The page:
The government has unveiled a modest package of anti-poverty measures, with promises more help is on the way.
Among the Budget proposals are housing and welfare schemes targeted at low-income families.
And Finance Minister Bill English said that in the next few weeks government will announce plans to help children who come to school "hungry and ill-prepared", signalling a food in schools scheme is in the pipeline.
New legislation, introduced to Parliament today, will extend income-related rent subsidies to community housing providers, meaning tenants will be moved into homes provided by private organisations rather than the government.
English said there will be an extra $46.8 million for the income-related rent subsidies over four years.
The way people are assessed for housing will be done by the Ministry of Social Development (MSD), not Housing New Zealand (HNZ).
Social Development Minister Paula Bennett said this meant housing needs could be integrated with other services, including mental health, disability or addiction needs.
English confirmed about 3000 out of 70,000 tenants could be shifted out of state housing.
"We want to shift the focus to assisting those most in need ... State housing is there to support those in need but it can become a trap," he said.
"We are treading carefully here because we realise we are dealing with vulnerable people. We are also dealing with other people who are trapped by the system and need some support to get up and out and into independence.
"There won't be any wholesale shifting of tenants, there will be a house by house process to deal with those, and only those - it's a small minority - an estimate over three or four years of 3000 out of 70,000 who could start moving."
HNZ will invest $2.9 billion over three years - $1.6b will go towards developments and repairs in Canterbury.
The project 324 scheme, announced earlier this week, will put 2000 bedrooms on existing houses and build 500 two-bedroom homes on subdivided land.
A trial of a 'warrant of fitness' for HNZ properties and other social housing providers is also part of the package. Policy work will begin on rolling this out to other rental properties.
About $100m will be channelled into a programme to insulate low-income households, particularly those with children or health needs.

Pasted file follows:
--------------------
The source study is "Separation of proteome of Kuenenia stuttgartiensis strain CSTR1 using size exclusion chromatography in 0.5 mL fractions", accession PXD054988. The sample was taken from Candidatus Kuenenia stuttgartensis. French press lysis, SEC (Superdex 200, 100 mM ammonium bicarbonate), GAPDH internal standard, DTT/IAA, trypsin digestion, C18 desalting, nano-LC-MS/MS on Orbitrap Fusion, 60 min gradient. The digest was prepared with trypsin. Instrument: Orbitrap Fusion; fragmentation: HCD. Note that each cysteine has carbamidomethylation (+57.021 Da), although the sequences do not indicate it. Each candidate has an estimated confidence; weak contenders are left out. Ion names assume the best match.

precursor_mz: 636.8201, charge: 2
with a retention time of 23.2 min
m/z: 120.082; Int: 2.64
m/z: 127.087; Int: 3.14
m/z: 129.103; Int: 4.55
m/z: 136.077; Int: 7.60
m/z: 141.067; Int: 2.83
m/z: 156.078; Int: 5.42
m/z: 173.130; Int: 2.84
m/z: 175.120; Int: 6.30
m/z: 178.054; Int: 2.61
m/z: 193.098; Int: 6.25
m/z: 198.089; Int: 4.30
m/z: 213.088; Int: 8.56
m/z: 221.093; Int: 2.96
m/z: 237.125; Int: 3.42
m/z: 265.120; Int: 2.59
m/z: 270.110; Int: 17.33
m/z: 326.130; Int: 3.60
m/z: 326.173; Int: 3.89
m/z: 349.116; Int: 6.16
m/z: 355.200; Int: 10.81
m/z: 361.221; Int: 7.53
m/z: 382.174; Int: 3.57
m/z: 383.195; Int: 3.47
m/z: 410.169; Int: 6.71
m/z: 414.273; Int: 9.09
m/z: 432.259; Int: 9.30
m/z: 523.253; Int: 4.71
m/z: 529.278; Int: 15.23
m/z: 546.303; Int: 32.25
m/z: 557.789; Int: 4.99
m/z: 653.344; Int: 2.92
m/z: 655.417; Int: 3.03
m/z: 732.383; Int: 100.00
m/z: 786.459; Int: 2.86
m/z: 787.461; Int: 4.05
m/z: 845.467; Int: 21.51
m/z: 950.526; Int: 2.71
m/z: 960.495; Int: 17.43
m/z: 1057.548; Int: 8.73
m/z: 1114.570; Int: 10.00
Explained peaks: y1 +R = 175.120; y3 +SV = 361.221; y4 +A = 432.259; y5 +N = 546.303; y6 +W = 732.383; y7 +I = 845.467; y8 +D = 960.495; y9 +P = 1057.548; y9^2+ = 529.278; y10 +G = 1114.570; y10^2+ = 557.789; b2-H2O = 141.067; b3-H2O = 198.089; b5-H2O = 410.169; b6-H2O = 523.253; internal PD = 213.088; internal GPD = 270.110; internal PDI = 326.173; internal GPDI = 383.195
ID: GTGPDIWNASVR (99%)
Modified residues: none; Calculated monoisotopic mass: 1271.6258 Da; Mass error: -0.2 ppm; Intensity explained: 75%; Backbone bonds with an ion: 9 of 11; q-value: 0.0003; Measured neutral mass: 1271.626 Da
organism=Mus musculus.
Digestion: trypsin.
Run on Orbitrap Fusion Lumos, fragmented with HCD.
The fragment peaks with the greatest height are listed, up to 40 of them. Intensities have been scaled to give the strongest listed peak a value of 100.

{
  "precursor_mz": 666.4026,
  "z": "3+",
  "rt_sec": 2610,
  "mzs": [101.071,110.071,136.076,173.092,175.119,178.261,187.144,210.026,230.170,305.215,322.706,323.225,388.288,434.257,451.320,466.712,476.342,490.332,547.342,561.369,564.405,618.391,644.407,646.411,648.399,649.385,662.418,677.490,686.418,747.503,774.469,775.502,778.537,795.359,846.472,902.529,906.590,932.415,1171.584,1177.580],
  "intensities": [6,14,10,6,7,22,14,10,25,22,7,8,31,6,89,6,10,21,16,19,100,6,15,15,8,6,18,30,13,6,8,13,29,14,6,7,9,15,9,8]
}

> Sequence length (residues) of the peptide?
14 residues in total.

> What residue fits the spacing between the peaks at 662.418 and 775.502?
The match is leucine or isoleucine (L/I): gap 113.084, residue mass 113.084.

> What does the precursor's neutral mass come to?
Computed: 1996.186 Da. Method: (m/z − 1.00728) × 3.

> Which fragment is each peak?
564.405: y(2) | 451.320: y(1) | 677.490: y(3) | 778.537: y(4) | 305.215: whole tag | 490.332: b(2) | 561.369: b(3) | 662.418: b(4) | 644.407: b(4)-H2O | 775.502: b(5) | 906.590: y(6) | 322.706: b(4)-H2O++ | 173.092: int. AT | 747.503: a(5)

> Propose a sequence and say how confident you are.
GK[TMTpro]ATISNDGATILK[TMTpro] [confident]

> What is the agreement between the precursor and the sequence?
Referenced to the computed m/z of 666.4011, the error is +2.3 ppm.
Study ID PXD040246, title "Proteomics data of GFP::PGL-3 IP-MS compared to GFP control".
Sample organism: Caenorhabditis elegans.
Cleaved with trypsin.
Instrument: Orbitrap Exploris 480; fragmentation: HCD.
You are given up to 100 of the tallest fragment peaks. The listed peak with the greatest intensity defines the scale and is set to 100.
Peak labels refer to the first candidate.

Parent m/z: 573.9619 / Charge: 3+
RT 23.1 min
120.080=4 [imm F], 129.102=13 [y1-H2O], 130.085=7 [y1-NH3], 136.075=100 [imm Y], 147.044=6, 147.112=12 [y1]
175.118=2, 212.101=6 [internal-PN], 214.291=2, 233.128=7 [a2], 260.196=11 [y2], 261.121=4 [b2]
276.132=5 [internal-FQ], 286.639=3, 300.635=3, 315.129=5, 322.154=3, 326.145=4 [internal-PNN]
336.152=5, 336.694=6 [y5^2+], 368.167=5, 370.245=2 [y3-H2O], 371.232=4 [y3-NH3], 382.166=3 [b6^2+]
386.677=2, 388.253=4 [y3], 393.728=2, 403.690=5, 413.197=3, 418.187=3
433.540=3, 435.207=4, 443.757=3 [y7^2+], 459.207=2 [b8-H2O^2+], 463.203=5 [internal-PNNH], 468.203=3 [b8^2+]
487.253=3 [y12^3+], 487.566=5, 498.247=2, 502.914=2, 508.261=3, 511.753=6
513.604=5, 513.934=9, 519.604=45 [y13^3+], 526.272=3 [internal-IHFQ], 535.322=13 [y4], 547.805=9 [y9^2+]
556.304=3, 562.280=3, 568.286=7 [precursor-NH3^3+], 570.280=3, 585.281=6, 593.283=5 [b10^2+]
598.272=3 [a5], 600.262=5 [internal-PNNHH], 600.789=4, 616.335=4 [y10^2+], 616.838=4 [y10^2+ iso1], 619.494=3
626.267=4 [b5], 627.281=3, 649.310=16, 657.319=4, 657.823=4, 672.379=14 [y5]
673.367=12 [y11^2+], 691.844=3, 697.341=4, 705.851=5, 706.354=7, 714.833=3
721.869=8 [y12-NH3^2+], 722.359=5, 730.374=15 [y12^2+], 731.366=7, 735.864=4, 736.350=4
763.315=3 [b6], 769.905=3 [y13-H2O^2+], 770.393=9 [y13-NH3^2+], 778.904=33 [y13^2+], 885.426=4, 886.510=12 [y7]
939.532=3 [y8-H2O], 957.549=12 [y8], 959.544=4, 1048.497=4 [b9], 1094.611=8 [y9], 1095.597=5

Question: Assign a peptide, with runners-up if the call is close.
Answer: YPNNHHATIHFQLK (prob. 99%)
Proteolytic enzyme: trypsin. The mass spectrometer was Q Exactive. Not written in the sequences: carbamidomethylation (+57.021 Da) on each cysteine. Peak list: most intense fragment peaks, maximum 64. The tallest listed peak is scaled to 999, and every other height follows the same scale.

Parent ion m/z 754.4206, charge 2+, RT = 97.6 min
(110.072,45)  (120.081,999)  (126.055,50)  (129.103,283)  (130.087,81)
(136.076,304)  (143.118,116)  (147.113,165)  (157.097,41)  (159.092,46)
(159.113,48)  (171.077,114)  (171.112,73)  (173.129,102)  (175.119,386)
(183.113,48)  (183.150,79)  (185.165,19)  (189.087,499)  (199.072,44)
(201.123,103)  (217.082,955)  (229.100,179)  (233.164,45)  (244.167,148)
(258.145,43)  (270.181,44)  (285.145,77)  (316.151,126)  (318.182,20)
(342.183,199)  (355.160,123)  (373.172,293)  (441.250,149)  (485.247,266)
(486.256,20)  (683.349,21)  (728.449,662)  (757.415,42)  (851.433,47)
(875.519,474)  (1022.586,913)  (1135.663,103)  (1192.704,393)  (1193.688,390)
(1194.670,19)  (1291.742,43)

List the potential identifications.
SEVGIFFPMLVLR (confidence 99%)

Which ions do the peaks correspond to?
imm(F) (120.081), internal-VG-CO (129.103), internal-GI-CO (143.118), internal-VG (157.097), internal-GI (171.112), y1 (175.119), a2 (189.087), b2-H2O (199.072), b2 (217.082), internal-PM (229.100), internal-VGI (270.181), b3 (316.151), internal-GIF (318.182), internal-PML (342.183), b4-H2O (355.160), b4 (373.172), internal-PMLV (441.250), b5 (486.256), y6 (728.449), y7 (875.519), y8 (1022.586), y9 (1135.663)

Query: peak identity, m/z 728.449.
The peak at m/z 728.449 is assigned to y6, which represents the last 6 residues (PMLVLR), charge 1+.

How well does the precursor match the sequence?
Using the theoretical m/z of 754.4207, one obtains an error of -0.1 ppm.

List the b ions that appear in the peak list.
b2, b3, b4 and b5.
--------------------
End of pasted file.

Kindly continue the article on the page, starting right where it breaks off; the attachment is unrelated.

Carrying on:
More than $21m will go to tackling the high rates of rheumatic fever, while an extra $1.5m will go towards budgeting services in the next year.
The Budget also includes a scheme to get whiteware through preferred suppliers at lower costs and with a guarantee. Beneficiaries can already get repayable grants from MSD for the equipment but Bennett said "they often buy old equipment which, if it breaks down, has to be replaced and this increases their debt to Work and Income".
The government will also explore establishing partnerships with community organisations and financial institutions to offer low or no-interest loans. More details will be announced by September.
Bennett said she also wanted to promote financial literacy.
"Some families are struggling with huge debt, often as a result of huge borrowing from finance companies that charge incredibly high interest rates, or due to poor financial management or literacy."
English said paid employment was the best way to lift vulnerable families out of poverty. An extra $188.6m will go to implementing the next stage of the government's welfare reforms, while Work and Income will hire an extra 354 staff.
"Budget 2013 delivers on the government's commitment to ongoing support for families in need, while ensuring the effective use of taxpayers' money during tight financial times," he said.
- The Dominion Post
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